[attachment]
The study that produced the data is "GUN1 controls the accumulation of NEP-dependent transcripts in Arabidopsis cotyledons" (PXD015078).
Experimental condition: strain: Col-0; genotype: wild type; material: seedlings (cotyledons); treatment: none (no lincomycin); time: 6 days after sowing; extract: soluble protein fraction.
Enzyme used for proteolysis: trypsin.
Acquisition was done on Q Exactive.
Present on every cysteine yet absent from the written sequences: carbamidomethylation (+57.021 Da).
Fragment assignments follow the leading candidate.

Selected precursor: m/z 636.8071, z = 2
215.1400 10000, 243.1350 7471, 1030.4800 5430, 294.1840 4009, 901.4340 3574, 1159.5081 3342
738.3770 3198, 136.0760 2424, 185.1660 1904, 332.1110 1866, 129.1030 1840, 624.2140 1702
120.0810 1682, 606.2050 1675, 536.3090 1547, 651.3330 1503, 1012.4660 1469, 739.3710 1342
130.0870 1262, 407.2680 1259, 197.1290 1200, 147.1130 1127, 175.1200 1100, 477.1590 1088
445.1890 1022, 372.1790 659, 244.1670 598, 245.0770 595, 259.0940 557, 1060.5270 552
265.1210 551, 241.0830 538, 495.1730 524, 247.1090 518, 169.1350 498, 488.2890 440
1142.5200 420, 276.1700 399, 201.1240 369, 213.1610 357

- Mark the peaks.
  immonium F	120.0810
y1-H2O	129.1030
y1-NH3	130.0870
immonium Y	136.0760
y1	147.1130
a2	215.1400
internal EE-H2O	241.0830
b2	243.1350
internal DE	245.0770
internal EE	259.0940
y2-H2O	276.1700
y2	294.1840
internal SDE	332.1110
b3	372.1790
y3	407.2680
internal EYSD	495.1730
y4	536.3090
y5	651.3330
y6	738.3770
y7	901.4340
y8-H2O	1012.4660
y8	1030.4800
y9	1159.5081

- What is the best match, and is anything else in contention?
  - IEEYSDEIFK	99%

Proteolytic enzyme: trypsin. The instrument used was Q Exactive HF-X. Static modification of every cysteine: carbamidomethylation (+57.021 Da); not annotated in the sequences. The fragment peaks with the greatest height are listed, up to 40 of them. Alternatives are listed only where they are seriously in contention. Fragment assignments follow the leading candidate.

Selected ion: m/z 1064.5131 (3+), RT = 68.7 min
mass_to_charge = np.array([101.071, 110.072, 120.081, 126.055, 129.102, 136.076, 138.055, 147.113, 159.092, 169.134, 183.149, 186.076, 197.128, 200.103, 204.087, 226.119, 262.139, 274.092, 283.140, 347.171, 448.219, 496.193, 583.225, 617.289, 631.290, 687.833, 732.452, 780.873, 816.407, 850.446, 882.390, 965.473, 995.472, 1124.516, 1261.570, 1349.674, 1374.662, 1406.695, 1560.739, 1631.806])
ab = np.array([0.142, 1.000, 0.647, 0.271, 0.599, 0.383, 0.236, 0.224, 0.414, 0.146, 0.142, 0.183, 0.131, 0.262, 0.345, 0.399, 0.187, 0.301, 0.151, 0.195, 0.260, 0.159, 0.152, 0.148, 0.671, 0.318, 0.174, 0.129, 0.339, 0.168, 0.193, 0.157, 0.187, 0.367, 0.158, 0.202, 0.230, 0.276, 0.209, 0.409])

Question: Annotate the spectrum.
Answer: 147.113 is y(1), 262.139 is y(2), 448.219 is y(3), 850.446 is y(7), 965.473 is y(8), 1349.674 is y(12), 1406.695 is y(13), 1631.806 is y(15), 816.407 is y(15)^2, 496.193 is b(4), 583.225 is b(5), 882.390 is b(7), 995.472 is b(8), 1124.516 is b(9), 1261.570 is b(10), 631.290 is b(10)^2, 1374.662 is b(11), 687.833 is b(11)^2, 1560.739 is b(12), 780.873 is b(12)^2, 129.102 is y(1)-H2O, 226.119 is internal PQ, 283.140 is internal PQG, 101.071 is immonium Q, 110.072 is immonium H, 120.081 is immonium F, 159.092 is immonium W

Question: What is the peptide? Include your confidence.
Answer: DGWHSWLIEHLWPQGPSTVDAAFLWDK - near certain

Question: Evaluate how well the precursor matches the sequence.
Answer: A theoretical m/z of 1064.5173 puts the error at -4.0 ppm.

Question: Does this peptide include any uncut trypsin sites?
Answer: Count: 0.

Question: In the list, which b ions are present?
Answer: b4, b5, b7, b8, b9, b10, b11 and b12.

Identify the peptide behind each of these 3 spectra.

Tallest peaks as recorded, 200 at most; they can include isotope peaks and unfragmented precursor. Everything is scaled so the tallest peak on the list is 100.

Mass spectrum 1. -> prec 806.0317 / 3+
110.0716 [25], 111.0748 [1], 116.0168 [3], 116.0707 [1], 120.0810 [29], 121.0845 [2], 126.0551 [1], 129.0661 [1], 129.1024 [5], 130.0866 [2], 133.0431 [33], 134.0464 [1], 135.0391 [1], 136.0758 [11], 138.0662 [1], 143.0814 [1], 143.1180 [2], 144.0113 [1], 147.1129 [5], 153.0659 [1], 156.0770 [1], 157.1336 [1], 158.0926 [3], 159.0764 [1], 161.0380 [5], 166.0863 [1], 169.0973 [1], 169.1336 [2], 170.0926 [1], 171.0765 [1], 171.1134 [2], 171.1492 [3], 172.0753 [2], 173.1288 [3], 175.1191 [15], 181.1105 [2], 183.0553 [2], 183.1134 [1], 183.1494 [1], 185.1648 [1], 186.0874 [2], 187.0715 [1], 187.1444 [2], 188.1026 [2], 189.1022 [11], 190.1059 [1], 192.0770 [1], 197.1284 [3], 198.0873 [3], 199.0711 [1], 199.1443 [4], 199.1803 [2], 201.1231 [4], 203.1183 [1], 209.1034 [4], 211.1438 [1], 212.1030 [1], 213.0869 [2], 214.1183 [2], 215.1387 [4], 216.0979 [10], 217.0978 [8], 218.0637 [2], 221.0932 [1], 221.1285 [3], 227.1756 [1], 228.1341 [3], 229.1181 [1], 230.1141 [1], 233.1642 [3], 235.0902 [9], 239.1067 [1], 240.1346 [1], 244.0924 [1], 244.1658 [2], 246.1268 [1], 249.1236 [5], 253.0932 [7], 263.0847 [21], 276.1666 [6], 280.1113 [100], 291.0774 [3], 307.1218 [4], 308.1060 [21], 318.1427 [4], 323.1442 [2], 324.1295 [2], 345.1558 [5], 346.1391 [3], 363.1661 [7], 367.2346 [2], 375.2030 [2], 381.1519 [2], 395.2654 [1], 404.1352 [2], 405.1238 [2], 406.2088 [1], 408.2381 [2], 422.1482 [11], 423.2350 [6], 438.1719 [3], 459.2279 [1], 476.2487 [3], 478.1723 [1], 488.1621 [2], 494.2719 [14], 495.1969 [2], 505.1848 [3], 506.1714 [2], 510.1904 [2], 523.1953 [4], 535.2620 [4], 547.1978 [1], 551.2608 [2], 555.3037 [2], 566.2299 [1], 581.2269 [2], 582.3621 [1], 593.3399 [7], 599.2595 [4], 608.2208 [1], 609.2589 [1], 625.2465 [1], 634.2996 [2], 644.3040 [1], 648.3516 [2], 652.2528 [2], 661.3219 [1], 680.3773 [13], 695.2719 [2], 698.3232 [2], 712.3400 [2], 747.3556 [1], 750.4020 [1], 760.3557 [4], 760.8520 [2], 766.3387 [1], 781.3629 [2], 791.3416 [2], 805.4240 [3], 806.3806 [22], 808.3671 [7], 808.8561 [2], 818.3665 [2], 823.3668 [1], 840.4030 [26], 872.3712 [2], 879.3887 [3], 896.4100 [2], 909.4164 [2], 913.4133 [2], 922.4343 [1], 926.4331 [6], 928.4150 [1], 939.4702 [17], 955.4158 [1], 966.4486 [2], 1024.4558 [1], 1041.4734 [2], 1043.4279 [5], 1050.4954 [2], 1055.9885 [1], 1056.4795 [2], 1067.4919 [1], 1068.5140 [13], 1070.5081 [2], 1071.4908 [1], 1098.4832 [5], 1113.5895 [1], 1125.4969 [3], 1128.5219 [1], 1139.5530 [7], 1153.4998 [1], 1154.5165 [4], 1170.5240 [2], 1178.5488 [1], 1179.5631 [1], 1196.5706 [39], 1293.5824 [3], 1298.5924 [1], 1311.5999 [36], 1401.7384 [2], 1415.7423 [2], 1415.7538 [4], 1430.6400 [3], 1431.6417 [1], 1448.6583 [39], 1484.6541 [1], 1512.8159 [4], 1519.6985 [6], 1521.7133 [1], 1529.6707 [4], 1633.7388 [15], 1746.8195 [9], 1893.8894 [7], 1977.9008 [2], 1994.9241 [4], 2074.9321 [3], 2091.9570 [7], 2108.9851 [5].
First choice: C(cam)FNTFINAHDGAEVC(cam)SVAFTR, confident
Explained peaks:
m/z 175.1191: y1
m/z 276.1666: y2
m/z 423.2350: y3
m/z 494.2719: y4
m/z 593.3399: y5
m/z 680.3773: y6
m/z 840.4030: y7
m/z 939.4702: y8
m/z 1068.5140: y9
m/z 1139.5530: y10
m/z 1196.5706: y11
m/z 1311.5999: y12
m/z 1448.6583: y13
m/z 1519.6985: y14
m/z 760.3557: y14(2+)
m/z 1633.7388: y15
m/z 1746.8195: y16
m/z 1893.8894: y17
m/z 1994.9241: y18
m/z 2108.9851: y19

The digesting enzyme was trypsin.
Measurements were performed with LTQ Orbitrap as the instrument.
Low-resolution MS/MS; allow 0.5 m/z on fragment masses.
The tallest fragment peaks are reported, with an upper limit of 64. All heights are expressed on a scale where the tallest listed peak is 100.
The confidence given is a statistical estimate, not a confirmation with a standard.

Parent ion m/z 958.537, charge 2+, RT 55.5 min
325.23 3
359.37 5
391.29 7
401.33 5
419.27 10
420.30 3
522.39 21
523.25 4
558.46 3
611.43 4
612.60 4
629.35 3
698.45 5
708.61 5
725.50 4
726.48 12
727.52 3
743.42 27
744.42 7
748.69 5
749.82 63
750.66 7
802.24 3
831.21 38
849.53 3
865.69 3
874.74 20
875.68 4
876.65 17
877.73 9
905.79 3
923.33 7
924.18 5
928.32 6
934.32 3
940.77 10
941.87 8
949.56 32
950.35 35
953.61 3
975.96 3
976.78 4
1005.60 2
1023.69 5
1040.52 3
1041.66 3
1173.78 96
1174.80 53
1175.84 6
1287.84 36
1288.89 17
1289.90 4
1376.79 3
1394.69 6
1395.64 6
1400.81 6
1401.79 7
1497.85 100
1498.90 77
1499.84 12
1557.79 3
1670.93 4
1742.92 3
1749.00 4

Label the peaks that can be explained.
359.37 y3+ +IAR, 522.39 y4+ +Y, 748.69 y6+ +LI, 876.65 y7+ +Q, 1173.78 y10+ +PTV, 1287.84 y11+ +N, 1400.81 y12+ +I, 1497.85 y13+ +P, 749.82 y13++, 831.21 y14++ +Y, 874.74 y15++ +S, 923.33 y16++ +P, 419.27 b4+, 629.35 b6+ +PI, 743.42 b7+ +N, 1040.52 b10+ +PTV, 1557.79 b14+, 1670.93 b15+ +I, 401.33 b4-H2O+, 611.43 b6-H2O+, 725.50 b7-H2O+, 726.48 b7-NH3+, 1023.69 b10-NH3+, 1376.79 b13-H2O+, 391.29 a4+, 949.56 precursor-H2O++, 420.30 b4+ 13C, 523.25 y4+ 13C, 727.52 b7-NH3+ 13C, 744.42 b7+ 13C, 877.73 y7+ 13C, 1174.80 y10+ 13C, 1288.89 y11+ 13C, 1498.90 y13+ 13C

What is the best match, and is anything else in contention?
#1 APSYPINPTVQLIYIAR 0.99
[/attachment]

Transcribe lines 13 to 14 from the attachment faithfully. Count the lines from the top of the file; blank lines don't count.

265.1210 551, 241.0830 538, 495.1730 524, 247.1090 518, 169.1350 498, 488.2890 440
1142.5200 420, 276.1700 399, 201.1240 369, 213.1610 357